As the home of Oktoberfest, the south German city of Munich is famous among beer drinkers.
Every September tourists wash through over 7 million litres of the stuff as part of the world's largest beer festival.
The demand for Bavarian is so high that even the international airport has its own brewery.
However, as the Coronavirus put a stopper in festivities for a second consecutive year, the city has a very unusual problem: too much beer.
Airbräu which is the resident brewery of Munich's International Airport had a surplus of 4000 litres.
Faced with the prospect of pouring away the unsold beer, brewmaster René Jacobsen proposed a creative solution; distilling 4 liquid tons of beer into 300 litres of life-long "beer gin".
The unique spirit, flavoured with juniper and hops, is a first for the brewery. Known colloquially as Bierbrand or "beer brandy", the spirit was made into a limited run of 500 bottles.
At 43 per cent, the hearty liquor is now being served at bars throughout the airport including the Airport Hilton and will last well into next year's festival. That is, unless it has all been poured by then.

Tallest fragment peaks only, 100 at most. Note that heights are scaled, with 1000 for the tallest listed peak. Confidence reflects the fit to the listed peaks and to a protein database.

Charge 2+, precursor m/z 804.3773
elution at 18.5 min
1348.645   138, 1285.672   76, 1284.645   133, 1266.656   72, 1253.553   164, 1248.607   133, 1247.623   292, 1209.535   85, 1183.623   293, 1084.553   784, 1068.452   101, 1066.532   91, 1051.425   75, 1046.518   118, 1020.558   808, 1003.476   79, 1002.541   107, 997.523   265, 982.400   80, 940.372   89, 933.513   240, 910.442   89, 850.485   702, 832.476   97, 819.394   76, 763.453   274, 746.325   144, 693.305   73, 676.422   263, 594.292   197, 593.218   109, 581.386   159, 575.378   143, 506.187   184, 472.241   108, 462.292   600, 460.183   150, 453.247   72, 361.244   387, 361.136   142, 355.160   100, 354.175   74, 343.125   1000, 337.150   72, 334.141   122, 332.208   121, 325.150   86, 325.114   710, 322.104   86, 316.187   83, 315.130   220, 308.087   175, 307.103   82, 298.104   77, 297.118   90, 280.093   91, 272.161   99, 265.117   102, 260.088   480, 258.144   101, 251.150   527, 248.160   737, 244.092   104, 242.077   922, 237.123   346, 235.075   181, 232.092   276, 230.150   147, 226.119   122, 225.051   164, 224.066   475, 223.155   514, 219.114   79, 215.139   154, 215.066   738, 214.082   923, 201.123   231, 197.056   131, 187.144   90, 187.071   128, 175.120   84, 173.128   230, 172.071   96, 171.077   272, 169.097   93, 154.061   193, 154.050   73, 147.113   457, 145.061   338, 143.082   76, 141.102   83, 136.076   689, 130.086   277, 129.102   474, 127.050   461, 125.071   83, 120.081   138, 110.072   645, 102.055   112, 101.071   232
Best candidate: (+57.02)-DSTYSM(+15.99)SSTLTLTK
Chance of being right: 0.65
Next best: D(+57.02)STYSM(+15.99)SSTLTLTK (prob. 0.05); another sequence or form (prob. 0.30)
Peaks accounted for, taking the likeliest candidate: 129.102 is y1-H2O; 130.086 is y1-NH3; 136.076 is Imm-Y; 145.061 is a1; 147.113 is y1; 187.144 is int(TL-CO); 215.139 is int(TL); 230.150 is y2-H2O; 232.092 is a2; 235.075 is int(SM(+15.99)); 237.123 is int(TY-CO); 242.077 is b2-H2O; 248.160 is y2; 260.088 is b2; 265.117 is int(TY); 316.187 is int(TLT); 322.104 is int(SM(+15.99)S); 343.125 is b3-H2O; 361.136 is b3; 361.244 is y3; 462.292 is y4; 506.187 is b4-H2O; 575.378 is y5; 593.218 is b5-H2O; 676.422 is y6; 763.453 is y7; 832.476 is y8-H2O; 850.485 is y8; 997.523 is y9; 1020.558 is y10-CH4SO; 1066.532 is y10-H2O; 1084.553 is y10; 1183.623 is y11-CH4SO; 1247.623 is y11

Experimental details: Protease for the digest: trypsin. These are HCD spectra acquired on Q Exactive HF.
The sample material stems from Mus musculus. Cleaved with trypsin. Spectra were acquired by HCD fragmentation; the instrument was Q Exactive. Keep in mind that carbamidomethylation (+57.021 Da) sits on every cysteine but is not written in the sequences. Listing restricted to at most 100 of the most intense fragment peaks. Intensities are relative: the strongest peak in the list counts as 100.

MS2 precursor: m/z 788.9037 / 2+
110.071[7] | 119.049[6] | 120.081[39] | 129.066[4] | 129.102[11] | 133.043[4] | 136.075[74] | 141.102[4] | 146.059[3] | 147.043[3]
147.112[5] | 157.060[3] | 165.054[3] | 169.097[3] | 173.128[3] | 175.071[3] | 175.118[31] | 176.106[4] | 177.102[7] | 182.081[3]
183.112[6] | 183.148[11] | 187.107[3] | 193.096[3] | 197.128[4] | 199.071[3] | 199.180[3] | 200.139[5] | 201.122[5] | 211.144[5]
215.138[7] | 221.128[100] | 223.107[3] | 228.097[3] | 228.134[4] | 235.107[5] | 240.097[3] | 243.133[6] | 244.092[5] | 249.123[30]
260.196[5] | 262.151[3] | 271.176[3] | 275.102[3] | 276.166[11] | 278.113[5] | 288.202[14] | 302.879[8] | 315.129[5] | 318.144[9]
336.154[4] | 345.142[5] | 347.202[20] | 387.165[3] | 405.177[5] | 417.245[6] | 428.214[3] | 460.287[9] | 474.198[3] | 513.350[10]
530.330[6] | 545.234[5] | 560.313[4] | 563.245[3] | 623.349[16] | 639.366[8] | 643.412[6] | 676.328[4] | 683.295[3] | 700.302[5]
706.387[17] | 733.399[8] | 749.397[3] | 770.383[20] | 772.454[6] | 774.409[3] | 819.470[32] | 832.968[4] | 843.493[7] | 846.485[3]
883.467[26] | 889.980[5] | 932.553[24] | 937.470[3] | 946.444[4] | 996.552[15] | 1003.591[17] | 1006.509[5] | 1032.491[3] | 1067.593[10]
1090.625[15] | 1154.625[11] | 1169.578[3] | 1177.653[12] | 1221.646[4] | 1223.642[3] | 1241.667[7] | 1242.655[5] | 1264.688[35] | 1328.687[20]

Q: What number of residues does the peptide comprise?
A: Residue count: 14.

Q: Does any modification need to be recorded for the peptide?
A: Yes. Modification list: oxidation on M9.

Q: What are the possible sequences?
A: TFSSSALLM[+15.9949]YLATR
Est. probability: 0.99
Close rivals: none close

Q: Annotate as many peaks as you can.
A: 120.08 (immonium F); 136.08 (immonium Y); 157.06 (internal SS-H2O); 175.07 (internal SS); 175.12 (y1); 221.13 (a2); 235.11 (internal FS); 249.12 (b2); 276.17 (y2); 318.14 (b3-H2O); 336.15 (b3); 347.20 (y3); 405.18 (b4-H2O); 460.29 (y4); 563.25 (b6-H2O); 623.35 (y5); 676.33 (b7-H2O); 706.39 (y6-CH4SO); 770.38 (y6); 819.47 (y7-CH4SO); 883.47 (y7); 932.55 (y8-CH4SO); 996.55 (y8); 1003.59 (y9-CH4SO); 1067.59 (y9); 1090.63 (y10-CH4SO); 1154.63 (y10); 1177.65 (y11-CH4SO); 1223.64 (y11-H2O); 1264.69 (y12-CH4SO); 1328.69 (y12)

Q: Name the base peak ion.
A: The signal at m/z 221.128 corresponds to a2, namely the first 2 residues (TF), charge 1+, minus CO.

Munich's breweries aren't the only places hit hard by the downturn of tourists and festival cancellations.
On Saturday what would have been the traditional start of the festival was a muted affair, although some plucky hospitality businesses have organised an alternative Oktoberfest.
Almost 50 restaurants have signed up for a Wirtshaus Wiesn or socially distanced "Sausage Fest".
Theresienwiese, the traditional tented showgrounds, has instead been turned into a mass testing centre, reported Deutsche Welle.
Unwilling to make a third cancellation, this weekend Munich mayor Dieter Reiter told local news that they are considering a vaccination mandate for next year's festival.
"If someone doesn't want to be tested or vaccinated, then they won't be able to go to the Oktoberfest in 2022," he told the Augsburger Allgemeine.